“Sometimes, the saddest parts aren’t where the character is crying. Sometimes, the saddest parts come from when they’re trying not to cry.”
This quote has changed the way I write.
I realized, after reading it fifteen times and pondering on it for a long while, that whoever came up with this is absolutely correct.
I mean, come on! Have you ever been reading a book, going along and enjoying it, and then you realize there’s this one character who is constantly bawling? (Guilty as charged, I have so yelled at a character for crying too much before.)
If you take a minute to look at real people, you’ll find that (more often than not) they don’t want other people to see them cry. And, therefore, they hold back the tears and set up their “I’m okay” facade. Just watch people around you every once in a while.
We’ve talked about how people have “tells” before. Well, people have what I call “emotion tells”. Like a tick that could be a quivering chin if they let it. Some people’s noses turn red when they’re trying not to cry. (I know a few.)
People are emotional by nature, but many also have a pride issue. For some reason, society has told us that crying make you look weak, and therefore most people don’t want to give in to their natural emotions. Because they think it will make them look weak.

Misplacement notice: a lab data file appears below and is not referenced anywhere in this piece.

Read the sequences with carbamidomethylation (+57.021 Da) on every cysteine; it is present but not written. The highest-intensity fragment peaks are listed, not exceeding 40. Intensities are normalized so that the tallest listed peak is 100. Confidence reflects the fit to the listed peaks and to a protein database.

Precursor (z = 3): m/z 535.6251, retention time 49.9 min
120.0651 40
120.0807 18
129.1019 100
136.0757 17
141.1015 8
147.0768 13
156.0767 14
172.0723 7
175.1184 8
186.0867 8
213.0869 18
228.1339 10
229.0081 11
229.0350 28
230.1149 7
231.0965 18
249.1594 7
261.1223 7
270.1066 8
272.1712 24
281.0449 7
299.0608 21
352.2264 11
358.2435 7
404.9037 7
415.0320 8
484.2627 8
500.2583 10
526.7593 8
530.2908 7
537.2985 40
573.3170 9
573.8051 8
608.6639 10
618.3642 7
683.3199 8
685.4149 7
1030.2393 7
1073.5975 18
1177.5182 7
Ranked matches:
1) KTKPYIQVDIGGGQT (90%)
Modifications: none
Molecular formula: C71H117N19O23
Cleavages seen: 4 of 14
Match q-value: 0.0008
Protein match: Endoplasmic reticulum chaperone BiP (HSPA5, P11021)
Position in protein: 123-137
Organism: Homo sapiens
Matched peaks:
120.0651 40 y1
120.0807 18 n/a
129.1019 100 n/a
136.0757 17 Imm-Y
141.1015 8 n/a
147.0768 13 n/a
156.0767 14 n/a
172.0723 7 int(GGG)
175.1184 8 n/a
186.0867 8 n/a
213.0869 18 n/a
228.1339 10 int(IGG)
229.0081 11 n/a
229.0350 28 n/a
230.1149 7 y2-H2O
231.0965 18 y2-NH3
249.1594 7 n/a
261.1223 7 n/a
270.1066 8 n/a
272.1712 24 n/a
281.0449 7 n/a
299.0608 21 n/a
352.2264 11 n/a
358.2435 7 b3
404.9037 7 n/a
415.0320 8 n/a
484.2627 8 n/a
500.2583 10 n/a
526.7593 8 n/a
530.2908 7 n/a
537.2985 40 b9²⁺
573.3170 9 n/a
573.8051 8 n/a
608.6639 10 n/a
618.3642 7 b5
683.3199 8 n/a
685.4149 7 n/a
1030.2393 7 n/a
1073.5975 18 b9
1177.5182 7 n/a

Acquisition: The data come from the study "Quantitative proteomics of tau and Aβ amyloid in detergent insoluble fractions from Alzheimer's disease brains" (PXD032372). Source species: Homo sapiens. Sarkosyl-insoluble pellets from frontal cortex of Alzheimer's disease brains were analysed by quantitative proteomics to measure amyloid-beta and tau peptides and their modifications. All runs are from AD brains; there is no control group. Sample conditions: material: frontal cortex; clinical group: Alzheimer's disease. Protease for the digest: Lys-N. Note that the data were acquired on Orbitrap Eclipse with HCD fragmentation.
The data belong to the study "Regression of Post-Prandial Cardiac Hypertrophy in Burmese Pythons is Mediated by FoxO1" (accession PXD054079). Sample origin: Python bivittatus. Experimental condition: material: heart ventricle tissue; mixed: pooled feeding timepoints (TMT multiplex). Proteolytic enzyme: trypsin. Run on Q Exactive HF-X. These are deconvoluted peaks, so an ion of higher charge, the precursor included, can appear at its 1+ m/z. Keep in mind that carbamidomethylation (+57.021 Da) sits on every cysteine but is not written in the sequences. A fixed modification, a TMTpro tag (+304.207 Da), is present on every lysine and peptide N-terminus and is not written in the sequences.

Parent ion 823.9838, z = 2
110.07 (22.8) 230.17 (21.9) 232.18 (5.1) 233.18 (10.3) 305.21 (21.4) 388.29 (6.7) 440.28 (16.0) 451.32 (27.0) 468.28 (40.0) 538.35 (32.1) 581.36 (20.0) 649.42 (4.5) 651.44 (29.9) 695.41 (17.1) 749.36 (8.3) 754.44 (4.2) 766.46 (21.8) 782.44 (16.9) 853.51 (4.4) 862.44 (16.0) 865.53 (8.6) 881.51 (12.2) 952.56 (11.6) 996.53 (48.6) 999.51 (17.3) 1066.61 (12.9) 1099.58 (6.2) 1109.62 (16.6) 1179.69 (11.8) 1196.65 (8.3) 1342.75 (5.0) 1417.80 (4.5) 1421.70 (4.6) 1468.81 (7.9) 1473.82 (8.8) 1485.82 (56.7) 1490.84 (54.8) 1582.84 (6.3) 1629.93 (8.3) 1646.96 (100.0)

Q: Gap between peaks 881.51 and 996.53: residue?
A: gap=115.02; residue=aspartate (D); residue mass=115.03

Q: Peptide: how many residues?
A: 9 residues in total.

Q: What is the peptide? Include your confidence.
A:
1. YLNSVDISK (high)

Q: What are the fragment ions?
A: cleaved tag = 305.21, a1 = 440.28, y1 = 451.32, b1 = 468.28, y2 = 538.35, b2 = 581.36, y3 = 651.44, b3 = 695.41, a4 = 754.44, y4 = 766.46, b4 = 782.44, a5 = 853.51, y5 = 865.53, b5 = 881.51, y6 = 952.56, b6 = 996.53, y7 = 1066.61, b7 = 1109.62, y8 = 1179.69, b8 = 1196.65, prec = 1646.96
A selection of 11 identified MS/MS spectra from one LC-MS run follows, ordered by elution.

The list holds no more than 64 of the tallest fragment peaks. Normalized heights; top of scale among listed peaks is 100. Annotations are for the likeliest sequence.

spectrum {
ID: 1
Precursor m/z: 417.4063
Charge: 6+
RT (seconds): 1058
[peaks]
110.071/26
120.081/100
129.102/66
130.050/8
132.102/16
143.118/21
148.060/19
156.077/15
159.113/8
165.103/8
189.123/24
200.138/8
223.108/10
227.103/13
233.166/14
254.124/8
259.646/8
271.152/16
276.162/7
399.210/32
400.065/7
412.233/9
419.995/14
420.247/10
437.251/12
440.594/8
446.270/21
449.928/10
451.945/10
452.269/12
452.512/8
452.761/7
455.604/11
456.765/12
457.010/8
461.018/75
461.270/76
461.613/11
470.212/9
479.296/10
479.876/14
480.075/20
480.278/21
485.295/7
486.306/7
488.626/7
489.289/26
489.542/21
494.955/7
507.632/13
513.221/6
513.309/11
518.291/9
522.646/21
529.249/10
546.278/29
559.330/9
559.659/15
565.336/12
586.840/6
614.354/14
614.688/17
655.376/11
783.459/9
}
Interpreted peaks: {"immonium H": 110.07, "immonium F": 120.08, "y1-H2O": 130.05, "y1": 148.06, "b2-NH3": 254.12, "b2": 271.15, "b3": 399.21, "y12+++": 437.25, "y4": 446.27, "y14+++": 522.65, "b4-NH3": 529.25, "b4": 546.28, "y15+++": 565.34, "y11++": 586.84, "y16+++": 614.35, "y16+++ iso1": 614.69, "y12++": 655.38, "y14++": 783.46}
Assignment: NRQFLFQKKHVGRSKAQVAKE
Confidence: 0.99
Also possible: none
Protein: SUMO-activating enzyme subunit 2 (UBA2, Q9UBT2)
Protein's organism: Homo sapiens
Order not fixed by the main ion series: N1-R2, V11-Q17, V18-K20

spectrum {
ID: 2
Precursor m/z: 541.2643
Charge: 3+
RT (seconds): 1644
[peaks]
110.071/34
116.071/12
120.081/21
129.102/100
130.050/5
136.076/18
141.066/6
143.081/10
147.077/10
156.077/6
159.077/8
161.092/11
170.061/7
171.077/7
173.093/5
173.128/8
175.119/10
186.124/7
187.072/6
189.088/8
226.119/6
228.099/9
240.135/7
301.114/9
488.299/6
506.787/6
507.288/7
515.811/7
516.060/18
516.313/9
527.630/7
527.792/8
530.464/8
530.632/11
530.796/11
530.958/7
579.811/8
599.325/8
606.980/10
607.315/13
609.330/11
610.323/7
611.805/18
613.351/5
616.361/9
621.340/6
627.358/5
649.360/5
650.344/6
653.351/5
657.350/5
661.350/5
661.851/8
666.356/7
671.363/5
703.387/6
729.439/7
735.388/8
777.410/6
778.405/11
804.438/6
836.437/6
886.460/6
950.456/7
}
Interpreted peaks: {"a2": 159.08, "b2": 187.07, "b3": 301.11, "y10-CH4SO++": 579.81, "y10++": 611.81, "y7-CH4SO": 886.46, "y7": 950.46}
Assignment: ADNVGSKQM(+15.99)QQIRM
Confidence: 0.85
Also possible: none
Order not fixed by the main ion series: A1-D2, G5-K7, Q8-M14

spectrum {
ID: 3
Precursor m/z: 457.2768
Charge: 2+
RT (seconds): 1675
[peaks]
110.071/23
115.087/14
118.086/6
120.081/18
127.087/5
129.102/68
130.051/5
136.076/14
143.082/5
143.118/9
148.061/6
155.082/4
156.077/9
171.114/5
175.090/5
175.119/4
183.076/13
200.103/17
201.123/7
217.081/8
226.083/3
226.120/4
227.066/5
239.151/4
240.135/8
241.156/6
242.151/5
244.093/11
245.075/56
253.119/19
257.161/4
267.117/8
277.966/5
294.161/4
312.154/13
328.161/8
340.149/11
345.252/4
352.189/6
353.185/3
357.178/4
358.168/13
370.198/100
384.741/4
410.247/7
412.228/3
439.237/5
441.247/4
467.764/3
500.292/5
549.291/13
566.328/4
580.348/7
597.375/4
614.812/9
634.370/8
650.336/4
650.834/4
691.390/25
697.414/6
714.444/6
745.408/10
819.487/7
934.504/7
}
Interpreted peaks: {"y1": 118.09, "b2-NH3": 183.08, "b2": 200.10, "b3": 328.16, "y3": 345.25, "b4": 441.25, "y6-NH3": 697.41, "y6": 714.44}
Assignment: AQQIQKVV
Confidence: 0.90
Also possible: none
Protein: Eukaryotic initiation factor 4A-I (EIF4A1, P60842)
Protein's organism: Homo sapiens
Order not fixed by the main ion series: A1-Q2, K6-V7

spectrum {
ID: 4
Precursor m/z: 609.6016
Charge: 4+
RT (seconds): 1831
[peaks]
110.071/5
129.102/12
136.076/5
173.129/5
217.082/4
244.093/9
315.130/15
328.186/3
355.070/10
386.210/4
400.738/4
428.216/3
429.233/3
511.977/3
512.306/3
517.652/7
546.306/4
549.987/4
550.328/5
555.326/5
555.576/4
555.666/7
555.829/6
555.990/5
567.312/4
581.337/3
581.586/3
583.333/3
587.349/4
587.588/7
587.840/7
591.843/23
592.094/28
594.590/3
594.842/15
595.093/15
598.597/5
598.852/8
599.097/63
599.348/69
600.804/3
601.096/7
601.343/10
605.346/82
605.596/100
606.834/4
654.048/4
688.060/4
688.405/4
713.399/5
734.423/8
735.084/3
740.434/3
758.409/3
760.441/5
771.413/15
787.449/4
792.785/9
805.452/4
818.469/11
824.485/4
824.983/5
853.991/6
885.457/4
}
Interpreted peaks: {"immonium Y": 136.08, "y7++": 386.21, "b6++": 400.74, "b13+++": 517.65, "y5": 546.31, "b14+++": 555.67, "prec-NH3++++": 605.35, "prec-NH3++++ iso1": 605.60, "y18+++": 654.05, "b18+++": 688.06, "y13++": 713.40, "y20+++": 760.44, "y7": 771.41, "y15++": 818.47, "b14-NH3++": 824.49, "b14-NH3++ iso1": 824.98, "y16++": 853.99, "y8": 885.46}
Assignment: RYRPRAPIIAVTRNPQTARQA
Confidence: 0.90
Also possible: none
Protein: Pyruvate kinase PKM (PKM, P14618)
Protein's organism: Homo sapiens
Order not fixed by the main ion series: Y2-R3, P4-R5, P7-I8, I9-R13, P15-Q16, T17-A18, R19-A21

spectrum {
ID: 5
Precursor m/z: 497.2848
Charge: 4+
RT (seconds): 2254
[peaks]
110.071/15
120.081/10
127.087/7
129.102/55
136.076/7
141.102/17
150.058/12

Recently, I was writing a story where a character blames herself for stuff that keeps happening to both her and other people. Because of issues in her past, she also has abandonment issues.
Sounds like it could go really mushy really fast, with lots of tears and “don’t goes”, right?
I’m telling you, I actually cried writing her most recent scene. A scene in which someone she loves says they’re leaving. How did she handle it? Not with begging.
She stoicly, listlessly stood there and listened to him tell her he was leaving. She even let him yell at her. All the while, she watched the floor and distracted herself so she didn’t cry. Because she wanted to. Badly. He left, she shut herself in her room. Then, and only then, did she allow herself to let go and let it all out.
And you know what? Because she had been holding it in, and the tension had been building around it, it made the entire scene that much more powerful. That much more moving. Enough to move a reader (and writer) to tears over this character.
Do you want to hear a reader say, “Oh my gosh, I loved your book so much! It made me cry!”? Then maybe you should consider employing the method of hold it in until it has to get out.
If people are all fundamentally similar, doesn’t that mean your characters wouldn’t want to gush all over other characters? If your characters are real, why would they spill their guts with no reasonable motivation to do so?
Ponder that this week.
I wanna hear about the first book that EVER made you cry. Or why you haven’t ever cried at a book. Ready? Set. GO!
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